Biomolecular modelling of the COVID-19 spike protein (Graphic: CSIRO)

October 9, 2020

CSIRO researchers have shared some good news about SARS-CoV-2, the virus that causes COVID-19.

Their research has shown potential vaccines should not be affected by how the virus has changed since it was first detected.

A CSIRO spokesperson said most vaccines under development around the world have been modelled on the original “D-strain” of the virus, which was more common early in the pandemic.

Since then, the virus has evolved into the “G-strain” which is now more dominant around the world and makes up about 85 per cent of SARS-CoV-2 genomes published.

There had been fears the G-strain, or the “D614G mutation” within the main protein on the surface of the virus, could have a negative affect on vaccines under development.

However researchers have found no evidence the change will adversely impact the efficacy of potential vaccines.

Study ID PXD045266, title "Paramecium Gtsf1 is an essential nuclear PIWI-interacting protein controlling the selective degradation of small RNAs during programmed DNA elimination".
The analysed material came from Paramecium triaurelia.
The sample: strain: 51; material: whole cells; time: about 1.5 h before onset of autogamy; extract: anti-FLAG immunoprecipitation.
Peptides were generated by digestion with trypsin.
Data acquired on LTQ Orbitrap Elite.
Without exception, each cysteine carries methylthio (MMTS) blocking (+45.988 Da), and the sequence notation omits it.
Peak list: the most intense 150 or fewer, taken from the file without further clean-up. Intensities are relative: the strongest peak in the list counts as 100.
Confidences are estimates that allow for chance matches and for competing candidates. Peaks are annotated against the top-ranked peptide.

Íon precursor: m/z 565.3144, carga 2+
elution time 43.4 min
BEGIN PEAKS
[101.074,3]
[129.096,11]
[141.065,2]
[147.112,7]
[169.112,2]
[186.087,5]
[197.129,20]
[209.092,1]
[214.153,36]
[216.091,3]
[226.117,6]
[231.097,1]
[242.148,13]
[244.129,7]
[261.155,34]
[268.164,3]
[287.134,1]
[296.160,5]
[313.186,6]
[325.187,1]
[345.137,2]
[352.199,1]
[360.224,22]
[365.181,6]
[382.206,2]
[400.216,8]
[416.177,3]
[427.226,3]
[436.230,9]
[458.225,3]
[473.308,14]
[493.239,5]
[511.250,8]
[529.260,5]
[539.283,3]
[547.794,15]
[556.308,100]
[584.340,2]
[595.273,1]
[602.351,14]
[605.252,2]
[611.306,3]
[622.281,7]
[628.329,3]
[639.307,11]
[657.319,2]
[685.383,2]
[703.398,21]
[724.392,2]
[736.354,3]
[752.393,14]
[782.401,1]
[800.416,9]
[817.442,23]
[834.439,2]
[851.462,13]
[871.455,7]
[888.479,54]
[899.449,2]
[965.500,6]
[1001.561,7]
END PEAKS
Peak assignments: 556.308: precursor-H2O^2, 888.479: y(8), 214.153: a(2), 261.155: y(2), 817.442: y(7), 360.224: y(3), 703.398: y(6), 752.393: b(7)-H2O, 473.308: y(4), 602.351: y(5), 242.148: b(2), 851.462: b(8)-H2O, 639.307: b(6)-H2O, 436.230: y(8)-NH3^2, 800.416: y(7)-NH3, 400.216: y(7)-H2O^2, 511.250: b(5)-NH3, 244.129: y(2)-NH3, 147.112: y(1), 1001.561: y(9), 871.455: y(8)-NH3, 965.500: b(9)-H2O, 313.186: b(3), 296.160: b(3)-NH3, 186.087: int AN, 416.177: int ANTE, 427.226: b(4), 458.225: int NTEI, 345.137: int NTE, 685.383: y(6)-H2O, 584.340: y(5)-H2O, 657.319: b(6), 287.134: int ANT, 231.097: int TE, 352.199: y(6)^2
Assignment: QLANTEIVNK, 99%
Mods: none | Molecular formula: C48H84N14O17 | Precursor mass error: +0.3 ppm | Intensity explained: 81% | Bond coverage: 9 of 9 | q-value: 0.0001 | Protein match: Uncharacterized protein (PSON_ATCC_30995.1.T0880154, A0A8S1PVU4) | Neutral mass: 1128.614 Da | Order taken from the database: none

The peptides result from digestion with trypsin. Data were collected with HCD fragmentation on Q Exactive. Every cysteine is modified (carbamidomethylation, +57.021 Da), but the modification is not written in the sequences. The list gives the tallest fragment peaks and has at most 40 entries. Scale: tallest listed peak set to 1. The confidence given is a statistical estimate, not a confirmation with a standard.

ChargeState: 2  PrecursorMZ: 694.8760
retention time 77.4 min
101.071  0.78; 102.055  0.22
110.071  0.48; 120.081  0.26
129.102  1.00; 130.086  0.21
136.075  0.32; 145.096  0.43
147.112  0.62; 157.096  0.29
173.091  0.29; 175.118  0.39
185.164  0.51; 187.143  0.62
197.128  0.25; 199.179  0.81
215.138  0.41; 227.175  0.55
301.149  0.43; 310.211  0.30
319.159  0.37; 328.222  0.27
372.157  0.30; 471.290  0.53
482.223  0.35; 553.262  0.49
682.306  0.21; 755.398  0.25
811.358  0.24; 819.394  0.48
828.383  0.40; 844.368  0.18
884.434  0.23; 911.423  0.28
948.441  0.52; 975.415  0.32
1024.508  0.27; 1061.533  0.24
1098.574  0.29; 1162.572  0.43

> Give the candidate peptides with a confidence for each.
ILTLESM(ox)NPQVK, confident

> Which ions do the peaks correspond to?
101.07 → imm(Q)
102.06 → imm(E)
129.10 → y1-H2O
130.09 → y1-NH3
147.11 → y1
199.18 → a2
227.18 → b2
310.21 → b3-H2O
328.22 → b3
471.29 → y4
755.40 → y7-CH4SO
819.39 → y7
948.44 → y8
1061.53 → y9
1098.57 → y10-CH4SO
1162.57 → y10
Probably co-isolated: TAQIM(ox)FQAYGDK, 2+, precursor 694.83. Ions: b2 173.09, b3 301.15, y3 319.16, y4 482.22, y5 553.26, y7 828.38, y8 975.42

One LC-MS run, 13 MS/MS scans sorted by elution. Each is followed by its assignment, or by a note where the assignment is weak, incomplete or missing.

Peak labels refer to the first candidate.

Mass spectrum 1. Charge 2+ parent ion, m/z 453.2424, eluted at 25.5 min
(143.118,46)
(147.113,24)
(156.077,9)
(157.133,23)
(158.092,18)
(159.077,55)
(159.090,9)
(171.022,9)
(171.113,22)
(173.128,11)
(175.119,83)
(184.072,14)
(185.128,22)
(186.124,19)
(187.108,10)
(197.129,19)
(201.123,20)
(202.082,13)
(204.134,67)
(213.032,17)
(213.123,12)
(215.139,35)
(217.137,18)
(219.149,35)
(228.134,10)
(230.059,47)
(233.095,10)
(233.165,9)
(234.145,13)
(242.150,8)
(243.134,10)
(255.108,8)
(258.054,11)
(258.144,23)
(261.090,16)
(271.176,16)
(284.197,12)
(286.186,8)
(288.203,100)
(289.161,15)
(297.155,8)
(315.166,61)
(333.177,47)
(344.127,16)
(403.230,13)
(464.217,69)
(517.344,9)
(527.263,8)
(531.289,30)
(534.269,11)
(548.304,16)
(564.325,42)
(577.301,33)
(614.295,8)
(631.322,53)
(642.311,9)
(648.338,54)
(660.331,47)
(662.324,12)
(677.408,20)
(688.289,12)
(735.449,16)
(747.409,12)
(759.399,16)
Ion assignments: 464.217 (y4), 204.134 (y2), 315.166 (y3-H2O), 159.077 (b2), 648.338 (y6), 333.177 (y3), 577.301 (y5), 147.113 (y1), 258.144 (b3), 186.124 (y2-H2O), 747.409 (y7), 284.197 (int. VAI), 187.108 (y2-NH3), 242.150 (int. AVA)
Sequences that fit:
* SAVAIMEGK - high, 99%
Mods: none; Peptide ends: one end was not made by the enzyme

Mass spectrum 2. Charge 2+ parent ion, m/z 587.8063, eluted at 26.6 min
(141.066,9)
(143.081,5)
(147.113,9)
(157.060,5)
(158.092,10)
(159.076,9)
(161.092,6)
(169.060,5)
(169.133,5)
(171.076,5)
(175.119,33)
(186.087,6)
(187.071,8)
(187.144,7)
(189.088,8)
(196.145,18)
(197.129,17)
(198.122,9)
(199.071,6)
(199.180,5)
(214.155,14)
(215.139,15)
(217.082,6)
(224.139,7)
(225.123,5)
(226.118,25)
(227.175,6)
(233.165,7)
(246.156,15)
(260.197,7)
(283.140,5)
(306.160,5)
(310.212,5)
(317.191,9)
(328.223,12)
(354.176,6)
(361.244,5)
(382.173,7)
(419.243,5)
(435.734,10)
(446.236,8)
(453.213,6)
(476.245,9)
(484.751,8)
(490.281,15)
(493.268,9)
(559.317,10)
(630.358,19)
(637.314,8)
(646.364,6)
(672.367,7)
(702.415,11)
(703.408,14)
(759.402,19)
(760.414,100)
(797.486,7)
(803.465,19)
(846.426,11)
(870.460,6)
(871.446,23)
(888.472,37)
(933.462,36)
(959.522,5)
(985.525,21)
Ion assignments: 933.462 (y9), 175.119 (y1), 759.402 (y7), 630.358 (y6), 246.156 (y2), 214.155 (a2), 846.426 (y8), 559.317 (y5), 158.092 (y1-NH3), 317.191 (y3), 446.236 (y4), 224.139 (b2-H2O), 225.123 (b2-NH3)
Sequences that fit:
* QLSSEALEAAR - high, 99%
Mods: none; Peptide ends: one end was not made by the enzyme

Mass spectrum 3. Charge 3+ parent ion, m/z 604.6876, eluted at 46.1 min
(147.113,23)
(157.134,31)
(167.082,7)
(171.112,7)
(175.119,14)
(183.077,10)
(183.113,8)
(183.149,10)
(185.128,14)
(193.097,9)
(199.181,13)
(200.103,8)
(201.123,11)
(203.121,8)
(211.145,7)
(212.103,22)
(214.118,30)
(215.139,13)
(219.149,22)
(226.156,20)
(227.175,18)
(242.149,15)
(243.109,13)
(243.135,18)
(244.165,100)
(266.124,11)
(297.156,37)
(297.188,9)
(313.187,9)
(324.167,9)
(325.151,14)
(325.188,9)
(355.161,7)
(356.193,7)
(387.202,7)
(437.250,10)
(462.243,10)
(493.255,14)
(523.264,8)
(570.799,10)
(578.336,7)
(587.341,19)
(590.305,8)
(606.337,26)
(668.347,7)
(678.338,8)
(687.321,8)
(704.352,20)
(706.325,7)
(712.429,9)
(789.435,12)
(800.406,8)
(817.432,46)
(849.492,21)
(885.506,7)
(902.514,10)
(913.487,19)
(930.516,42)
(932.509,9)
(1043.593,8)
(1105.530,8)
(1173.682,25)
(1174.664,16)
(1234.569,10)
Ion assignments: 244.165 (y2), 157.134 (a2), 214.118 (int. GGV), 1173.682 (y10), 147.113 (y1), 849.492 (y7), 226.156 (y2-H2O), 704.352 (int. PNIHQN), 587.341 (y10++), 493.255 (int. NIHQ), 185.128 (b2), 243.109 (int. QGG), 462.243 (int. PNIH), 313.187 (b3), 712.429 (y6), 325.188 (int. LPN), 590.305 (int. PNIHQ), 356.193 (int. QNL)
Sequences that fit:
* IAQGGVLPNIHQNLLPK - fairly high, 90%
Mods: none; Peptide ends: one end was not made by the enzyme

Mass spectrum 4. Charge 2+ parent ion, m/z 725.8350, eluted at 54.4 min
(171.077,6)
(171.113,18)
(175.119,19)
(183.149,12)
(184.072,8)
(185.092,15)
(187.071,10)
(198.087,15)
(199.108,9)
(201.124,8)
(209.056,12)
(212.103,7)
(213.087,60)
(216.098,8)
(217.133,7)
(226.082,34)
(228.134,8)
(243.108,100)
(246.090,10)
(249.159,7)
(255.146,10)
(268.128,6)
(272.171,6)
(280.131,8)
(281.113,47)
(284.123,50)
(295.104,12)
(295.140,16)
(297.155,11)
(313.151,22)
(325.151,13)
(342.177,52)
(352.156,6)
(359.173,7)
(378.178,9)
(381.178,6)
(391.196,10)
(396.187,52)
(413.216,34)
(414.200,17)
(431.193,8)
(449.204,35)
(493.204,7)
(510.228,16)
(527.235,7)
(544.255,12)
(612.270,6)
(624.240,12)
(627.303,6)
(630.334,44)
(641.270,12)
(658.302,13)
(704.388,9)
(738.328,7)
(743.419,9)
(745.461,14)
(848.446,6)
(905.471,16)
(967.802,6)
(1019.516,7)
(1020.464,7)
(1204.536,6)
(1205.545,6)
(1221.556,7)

And it means that – unlike the flu, which requires yearly vaccinations as the virus changes – a vaccine against SARS-CoV-2 should provide longer protection.

CSIRO chief executive Dr Larry Marshall said the research was critically important in the race to develop a vaccine.

“This brings the world one step closer to a safe and effective vaccine to protect people and save lives,” Dr Marshall said.

“Research like this, at speed, is only possible through deep collaboration with partners both in Australia and around the world.

“We are tackling these challenges head-on together and delivering real world solutions from world-leading Australian science.”

CSIRO’s Dangerous Pathogens team leader Dr S.S. Vasan said most potential COVID-19 vaccines were targeting the virus’ “spike protein” as this binds to receptors in the lungs and airways,  the entry point to infect cells.

“Despite this D614G mutation to the spike protein, we confirmed through experiments and modelling that vaccine candidates are still effective,” Dr Vasan said.

“We’ve also found the G-strain is unlikely to require frequent ‘vaccine matching’, where new vaccines need to be developed seasonally to combat the virus strains in circulation, as is the case with influenza.”

CSIRO recently concluded pre-clinical studies for two potential vaccines – from Inovio Pharmaceuticals and the University of Oxford – with peer-reviewed reports to be published in coming months.

(Graphic: CSIRO)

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